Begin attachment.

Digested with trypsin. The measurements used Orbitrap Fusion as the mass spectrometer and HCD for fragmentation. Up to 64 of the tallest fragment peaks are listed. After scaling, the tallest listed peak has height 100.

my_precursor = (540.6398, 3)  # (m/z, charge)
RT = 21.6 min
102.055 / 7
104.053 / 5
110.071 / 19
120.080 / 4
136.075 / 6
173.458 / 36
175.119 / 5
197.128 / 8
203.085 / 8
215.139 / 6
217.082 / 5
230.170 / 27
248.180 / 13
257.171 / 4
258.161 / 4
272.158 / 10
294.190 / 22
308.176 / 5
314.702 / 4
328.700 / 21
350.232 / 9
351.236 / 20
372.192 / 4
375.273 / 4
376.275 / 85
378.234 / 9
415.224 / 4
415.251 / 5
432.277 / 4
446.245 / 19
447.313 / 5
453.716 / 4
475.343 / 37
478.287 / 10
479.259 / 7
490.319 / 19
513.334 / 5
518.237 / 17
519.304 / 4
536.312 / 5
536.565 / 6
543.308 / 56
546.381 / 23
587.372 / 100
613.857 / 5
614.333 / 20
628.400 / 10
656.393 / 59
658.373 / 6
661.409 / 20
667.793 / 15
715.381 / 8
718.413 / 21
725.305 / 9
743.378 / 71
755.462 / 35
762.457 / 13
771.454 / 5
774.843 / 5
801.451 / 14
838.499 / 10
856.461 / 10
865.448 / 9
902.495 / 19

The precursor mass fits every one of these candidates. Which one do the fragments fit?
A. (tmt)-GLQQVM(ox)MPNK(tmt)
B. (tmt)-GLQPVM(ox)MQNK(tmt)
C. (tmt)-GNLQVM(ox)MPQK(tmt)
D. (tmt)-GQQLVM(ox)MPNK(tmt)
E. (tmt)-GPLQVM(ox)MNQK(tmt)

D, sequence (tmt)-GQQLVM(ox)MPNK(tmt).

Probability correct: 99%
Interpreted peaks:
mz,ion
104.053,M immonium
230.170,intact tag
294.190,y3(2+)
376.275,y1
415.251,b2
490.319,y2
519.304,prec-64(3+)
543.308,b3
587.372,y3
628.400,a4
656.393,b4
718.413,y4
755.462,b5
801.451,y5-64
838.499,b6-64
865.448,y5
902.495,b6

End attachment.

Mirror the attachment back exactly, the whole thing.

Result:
Digested with trypsin. The measurements used Orbitrap Fusion as the mass spectrometer and HCD for fragmentation. Up to 64 of the tallest fragment peaks are listed. After scaling, the tallest listed peak has height 100.

my_precursor = (540.6398, 3)  # (m/z, charge)
RT = 21.6 min
102.055 / 7
104.053 / 5
110.071 / 19
120.080 / 4
136.075 / 6
173.458 / 36
175.119 / 5
197.128 / 8
203.085 / 8
215.139 / 6
217.082 / 5
230.170 / 27
248.180 / 13
257.171 / 4
258.161 / 4
272.158 / 10
294.190 / 22
308.176 / 5
314.702 / 4
328.700 / 21
350.232 / 9
351.236 / 20
372.192 / 4
375.273 / 4
376.275 / 85
378.234 / 9
415.224 / 4
415.251 / 5
432.277 / 4
446.245 / 19
447.313 / 5
453.716 / 4
475.343 / 37
478.287 / 10
479.259 / 7
490.319 / 19
513.334 / 5
518.237 / 17
519.304 / 4
536.312 / 5
536.565 / 6
543.308 / 56
546.381 / 23
587.372 / 100
613.857 / 5
614.333 / 20
628.400 / 10
656.393 / 59
658.373 / 6
661.409 / 20
667.793 / 15
715.381 / 8
718.413 / 21
725.305 / 9
743.378 / 71
755.462 / 35
762.457 / 13
771.454 / 5
774.843 / 5
801.451 / 14
838.499 / 10
856.461 / 10
865.448 / 9
902.495 / 19

The precursor mass fits every one of these candidates. Which one do the fragments fit?
A. (tmt)-GLQQVM(ox)MPNK(tmt)
B. (tmt)-GLQPVM(ox)MQNK(tmt)
C. (tmt)-GNLQVM(ox)MPQK(tmt)
D. (tmt)-GQQLVM(ox)MPNK(tmt)
E. (tmt)-GPLQVM(ox)MNQK(tmt)

D, sequence (tmt)-GQQLVM(ox)MPNK(tmt).

Probability correct: 99%
Interpreted peaks:
mz,ion
104.053,M immonium
230.170,intact tag
294.190,y3(2+)
376.275,y1
415.251,b2
490.319,y2
519.304,prec-64(3+)
543.308,b3
587.372,y3
628.400,a4
656.393,b4
718.413,y4
755.462,b5
801.451,y5-64
838.499,b6-64
865.448,y5
902.495,b6